We Are Social’s Monday Mashup #46


Social media research task force formed
Big news last week from the Council of American Survey Research Organizations, who established a task force to “address the many ethical and methodological issues developing in the wake of social media research’s emergence”. CASRO cites the “unique and complex issues” associated with social media research regarding privacy, disclosure, and the proper handling of data as the driving force for the move. As you’d expect, we see this as an essential step for the industry and we’ll be following developments closely.

Corporate Blogging Goes Mainstream

Now, you’ve surely seen this headline many times before. But a recent report by eMarketer estimates that:

34% of US companies will use a blog for marketing purposes this year, a proportion that will continue to grow to 43% by 2012.

The study points to a variety of blogging benefits, such as “communications, lead generation, customer service and brand marketing” driving this trend.

Twitter as stock market predictor
Studies have previously found a link between buzz on Twitter and a movie’s success or failure at the box office, but new research from Indiana University is believed to be the first to study Twitter and Wall Street:

Researchers at a US university found they were able to predict the rise and fall of the Dow Jones Industrial Average with near 90 percent accuracy several days in advance by analyzing messages on Twitter.

Researchers measured the ‘collective public mood’ by looking at more than 9.8 million “tweets” from 2.7 million users of the micro-blogging service during 10 months in 2008.

It’s a pretty amazing finding, and one that I imagine will have some social media specialists out there trying to replicate so as to reap the rewards on the stock market. And with an average 90 million Tweets now being sent per day, I wish them well.

We’ll however be trying to emulate the work of Economist-turned-advertising executive Jason Harper, who has developed a “Velocity and Acceleration” model to predict sales results, based on online conversations.

Foursquare Hits 4 Million Users AND outer space
Location-based mobile game Foursquare has passed four million users, according to co-founder and CEO Dennis Crowley. The service hit the 3 million mark a mere 50 days ago, in August 2010. According to GigaOm, this rapid growth can be explained by Foursquare beginning to “see a network effect — the more people sign-up, the faster it grows.”

Bets on when it will hit 5 million?

Meanwhile, one user is worth noting: Doug Wheelock (Astro_Wheels). He’s a Space Station Commander at the International Space Station, and the first to checkin on Foursquare from space. He was also the first person to unlock a new NASA Explorer foursquare badge. Eat your heart out Neil Armstrong.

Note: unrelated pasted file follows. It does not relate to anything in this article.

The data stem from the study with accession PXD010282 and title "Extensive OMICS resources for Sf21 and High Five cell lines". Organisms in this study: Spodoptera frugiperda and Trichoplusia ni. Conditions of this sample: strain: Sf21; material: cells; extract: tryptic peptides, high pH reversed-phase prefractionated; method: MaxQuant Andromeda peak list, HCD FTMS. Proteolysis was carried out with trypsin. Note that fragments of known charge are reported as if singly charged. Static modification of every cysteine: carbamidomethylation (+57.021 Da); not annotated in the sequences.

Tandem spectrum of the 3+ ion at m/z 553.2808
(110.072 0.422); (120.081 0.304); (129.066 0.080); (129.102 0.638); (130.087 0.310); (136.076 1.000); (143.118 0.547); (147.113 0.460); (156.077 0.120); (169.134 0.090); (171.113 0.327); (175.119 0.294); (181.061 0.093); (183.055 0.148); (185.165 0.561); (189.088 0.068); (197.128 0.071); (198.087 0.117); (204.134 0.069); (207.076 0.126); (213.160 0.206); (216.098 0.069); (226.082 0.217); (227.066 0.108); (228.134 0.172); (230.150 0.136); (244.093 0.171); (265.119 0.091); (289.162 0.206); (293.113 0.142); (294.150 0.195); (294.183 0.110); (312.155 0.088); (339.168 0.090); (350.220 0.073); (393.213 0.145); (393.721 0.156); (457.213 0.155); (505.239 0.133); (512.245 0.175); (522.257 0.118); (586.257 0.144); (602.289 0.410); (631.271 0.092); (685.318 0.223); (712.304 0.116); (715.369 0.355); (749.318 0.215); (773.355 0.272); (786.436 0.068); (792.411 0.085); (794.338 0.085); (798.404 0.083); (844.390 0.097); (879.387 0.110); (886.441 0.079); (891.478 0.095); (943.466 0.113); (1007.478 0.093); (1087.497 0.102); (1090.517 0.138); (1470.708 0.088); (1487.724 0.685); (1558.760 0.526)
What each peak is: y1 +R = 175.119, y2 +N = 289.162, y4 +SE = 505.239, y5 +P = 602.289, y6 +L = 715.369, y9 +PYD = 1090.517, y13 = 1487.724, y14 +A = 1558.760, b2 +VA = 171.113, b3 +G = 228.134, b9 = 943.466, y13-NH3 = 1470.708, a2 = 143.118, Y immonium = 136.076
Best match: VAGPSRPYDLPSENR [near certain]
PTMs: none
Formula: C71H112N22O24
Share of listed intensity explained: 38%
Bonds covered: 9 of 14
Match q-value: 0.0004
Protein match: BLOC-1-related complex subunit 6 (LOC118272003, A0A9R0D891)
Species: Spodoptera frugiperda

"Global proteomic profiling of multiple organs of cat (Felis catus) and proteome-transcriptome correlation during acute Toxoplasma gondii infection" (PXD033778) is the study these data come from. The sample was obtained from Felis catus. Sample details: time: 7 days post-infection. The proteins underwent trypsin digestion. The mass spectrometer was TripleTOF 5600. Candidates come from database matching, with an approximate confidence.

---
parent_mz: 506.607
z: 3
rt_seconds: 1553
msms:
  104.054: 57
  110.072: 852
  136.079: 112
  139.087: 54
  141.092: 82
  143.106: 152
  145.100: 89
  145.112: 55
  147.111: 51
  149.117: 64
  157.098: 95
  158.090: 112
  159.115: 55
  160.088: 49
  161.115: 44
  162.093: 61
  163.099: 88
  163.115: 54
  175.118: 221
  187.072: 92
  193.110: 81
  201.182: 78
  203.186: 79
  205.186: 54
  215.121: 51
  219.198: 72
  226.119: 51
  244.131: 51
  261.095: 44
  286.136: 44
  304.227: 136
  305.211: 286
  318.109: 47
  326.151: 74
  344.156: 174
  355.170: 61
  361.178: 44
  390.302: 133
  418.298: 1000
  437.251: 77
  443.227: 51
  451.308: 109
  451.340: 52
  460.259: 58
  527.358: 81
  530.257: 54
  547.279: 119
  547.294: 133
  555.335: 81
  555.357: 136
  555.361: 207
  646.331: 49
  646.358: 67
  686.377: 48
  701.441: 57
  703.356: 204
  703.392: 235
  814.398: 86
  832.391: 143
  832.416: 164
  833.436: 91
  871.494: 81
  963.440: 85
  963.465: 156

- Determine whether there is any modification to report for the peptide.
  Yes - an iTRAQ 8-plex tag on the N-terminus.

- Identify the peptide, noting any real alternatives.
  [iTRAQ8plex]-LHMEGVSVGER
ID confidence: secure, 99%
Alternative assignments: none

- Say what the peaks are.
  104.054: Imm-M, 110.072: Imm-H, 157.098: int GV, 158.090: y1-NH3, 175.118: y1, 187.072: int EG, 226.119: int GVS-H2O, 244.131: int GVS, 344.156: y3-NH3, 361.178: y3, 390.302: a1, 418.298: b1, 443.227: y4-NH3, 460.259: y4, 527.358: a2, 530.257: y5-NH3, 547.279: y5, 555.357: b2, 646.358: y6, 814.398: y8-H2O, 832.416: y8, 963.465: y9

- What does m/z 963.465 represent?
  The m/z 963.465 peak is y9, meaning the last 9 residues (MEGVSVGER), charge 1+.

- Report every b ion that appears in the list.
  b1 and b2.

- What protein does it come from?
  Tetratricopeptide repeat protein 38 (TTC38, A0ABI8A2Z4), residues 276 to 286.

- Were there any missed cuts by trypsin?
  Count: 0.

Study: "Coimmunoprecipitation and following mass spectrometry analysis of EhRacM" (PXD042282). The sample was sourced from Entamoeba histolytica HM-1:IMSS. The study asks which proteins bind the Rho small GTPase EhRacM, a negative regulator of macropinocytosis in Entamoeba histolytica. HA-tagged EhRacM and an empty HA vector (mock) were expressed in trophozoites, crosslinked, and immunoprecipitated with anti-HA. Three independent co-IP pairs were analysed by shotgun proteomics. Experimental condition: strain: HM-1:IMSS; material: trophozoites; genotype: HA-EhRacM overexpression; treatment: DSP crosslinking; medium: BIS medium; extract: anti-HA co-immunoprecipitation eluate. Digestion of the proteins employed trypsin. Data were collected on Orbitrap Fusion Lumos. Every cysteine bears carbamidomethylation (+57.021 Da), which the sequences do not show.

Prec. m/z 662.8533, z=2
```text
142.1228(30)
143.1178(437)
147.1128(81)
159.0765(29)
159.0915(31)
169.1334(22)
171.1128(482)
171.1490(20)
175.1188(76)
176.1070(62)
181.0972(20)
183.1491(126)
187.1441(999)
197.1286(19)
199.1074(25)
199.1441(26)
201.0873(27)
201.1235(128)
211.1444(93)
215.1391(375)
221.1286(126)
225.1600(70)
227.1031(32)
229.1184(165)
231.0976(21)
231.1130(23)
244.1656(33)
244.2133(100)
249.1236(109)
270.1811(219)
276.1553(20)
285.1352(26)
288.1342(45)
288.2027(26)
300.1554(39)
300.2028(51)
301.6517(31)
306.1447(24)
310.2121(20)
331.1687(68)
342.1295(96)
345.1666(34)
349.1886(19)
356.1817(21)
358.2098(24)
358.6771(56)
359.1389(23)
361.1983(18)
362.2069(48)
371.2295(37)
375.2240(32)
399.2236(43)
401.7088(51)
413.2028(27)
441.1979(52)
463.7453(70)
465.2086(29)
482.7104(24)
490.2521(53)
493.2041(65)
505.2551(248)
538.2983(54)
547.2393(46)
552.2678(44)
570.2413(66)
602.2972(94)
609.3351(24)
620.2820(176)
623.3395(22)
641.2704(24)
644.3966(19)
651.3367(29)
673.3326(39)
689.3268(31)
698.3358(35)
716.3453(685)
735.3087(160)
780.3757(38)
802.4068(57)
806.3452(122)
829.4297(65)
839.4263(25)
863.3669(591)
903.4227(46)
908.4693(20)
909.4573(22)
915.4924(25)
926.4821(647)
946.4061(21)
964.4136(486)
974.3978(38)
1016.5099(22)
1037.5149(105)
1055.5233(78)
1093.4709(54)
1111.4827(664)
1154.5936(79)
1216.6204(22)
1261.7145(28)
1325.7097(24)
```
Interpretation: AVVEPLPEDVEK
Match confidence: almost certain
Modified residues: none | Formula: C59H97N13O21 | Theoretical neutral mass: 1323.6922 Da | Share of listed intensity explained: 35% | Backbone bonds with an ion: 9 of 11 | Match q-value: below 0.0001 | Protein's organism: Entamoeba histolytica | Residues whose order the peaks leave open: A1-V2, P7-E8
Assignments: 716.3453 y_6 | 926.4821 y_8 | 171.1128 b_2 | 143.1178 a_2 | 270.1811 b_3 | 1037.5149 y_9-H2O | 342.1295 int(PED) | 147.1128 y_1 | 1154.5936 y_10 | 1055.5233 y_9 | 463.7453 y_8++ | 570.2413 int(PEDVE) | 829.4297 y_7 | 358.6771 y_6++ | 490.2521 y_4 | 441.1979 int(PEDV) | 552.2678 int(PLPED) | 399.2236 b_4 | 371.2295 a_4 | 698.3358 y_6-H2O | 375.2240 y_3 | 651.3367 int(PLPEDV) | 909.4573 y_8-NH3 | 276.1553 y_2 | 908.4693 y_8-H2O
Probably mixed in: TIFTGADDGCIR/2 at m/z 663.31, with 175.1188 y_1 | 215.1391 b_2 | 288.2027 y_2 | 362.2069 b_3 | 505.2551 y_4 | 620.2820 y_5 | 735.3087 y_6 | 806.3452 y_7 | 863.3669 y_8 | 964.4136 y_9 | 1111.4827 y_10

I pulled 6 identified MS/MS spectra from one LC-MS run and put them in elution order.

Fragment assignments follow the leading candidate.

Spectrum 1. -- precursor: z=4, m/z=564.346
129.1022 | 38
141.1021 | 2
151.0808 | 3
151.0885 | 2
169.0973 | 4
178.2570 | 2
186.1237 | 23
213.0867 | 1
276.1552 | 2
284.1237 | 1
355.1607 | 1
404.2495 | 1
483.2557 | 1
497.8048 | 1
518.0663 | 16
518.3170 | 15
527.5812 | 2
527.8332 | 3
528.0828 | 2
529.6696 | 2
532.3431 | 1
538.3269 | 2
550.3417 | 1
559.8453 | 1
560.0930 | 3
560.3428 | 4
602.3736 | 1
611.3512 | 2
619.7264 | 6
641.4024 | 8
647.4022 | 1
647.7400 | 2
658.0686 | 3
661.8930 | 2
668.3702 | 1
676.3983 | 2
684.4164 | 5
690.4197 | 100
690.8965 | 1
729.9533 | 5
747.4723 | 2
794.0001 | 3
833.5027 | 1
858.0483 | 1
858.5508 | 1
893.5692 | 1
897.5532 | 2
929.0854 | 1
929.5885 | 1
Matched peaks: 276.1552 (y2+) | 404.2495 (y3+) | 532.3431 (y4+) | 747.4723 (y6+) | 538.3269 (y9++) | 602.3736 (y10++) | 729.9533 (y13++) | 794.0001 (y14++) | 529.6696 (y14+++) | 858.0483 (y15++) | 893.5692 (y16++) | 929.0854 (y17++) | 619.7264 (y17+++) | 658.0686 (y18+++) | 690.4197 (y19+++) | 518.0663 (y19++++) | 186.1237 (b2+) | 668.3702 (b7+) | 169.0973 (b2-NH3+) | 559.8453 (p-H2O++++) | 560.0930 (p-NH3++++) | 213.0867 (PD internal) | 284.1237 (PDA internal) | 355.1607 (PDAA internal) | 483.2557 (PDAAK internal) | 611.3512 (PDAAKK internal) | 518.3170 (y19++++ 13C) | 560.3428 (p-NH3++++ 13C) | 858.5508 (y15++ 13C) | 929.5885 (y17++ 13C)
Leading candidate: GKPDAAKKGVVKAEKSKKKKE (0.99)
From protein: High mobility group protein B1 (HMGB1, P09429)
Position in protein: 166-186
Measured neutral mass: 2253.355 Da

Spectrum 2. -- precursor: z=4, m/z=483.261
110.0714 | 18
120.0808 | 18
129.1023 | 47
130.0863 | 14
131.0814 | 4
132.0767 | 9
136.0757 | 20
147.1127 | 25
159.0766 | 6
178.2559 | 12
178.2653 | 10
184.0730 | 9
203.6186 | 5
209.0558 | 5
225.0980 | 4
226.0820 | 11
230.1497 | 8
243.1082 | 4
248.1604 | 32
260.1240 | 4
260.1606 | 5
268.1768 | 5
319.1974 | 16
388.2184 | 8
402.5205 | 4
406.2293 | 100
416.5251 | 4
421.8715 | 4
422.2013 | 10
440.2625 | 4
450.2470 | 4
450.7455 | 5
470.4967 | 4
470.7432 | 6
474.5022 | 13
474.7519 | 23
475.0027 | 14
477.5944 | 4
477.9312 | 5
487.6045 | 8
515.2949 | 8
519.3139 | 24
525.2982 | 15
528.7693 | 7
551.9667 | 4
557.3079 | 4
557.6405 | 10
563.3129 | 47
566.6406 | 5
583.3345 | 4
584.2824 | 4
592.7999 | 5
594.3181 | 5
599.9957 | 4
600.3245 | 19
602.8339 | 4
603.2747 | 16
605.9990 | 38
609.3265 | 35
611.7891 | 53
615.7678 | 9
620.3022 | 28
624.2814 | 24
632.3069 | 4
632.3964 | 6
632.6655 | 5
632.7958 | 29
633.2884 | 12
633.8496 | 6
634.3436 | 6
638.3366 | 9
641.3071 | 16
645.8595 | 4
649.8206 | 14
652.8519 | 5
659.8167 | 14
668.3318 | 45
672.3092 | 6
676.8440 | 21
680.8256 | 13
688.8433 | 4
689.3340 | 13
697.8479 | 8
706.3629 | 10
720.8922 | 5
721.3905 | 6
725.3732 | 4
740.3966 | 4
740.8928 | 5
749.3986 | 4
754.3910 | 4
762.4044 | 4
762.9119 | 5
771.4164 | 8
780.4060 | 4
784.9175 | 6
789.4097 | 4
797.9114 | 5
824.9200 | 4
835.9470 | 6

The checkin is a part of a larger tie up between Fourtsquare and NASA:

Earthbound users will be able to earn the badge when Wheelock returns to earth in late November by following NASA and checking in at their recommended locations. The locations eligible for the badge are all related to the history of spaceflight, like the US Space and Rocket Center in Huntsville, AL or the Kennedy Space Center Visitor Complex.

Foursquare tips have been left at each location, making this a pretty cool partnership and a ‘great way for NASA to connect with a younger generation’.

Journalism on Twitter – two different takes
A well-publicised Twitter gaff by a Washington Post staffer last week prompted an internal memo to be sent telling all journalists “not to answer critics from Post-branded Twitter accounts or to use their personal accounts to ‘speak on behalf of the Post’.”

The memo was sent after a controversial guest article was published in the wake of a number of suicides by US teenagers who were bullied for being gay. The article, which argued that homosexuality is a mental health issue, was met with complaints via Twitter and blogs. A post staffer tried to defend the publishing of the article, which only fueled more controversy.  The tweet was later described by the Post as “misguided both in describing our rationale for publishing the piece and as a matter of practice.”

But, while the Post is trying to discourage the use of branded Post accounts to answer critics, The Guardian is taking a slightly different position to social media with their new guidelines.

The Guardian encourages their staff members to participate in conversations about the Guardian’s content, to present facts and embrace reader’s additional knowledge.

Which? launches first online community
Independent consumer rights group Which? has launched its first online consumer rights community, called Which? Conversation aimed at promoting debate around “technology, travel and transport, home and energy and money.” Which? Writers and guest bloggers will be contributing to the community, and the group intends to use it to keep their ‘finger on the pulse of the issues that really matter to consumers’.

Customers Asked to Share Handy Uses for Vaseline
Just in time for Vaseline Petroleum Jelly’s 140th birthday, the company launched new packaging as part of a wider social media campaign to ask customers about the many ways they use the product “other than its original intended purpose.”

The promotion is being conducted on a dedicated Vaseline Facebook page and on Twitter, and the 140 best use cases will be compiled into a video montage by the brand to share with others. I’m not sure I’d want to be the moderator for that competition.

And there’s more – all entrants will automatically be entered in to a sweepstake having the chance to win a limited edition jar of Vaseline, covered in Swarovski crystals. Which answers the call from millions of male consumers for a jar of Vaseline they can finally leave in plain sight…